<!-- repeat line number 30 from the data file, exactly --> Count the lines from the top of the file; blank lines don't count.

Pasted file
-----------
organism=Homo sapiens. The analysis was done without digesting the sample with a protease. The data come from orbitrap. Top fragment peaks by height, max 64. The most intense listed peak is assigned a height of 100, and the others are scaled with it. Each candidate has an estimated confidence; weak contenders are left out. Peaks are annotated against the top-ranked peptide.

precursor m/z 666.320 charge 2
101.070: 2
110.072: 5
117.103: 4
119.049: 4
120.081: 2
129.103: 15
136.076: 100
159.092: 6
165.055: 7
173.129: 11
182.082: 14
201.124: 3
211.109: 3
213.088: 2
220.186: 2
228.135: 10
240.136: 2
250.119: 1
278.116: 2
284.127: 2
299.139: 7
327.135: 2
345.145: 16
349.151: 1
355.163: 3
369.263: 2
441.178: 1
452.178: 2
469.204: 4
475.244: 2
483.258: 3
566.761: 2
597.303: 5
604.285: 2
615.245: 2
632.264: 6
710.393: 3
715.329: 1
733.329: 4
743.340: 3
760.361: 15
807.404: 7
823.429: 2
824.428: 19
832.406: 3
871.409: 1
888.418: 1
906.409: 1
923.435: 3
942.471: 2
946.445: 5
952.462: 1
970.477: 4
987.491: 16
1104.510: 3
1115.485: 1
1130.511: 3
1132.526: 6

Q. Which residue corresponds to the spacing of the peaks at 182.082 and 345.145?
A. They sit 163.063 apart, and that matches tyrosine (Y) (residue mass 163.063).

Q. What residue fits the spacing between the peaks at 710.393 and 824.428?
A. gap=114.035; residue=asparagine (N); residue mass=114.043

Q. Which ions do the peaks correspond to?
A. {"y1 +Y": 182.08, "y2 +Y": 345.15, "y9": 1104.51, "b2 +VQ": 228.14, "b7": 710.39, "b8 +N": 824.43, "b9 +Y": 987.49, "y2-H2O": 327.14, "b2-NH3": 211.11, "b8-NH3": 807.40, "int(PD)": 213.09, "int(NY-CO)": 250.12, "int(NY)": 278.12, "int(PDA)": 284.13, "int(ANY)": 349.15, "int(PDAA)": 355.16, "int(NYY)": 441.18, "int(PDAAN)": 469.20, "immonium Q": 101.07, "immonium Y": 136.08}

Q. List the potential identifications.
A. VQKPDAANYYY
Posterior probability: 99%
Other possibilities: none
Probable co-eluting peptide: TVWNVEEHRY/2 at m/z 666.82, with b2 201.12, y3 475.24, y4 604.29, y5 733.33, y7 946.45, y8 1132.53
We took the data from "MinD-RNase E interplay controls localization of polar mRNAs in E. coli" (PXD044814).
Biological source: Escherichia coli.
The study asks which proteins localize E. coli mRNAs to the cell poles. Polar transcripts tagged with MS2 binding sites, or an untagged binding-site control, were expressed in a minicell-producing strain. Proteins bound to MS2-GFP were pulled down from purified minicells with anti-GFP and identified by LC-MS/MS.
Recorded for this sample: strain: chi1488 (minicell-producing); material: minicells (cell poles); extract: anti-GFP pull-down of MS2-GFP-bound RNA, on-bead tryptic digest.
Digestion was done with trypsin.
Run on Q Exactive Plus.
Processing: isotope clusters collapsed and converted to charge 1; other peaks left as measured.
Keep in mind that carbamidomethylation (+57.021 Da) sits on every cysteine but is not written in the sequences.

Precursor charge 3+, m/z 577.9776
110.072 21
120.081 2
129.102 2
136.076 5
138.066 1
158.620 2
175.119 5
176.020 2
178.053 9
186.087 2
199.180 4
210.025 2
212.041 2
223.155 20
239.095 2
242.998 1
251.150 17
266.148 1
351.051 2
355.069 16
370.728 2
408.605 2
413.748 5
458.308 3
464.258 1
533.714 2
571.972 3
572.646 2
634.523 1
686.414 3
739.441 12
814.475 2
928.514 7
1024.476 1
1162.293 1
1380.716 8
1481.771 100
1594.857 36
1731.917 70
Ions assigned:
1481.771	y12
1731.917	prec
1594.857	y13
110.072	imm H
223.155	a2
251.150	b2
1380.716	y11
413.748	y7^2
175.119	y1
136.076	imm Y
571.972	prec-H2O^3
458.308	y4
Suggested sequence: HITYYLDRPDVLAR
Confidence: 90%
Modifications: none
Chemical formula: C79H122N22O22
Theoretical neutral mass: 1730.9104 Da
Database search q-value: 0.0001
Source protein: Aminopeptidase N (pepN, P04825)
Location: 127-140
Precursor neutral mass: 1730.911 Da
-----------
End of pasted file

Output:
452.178: 2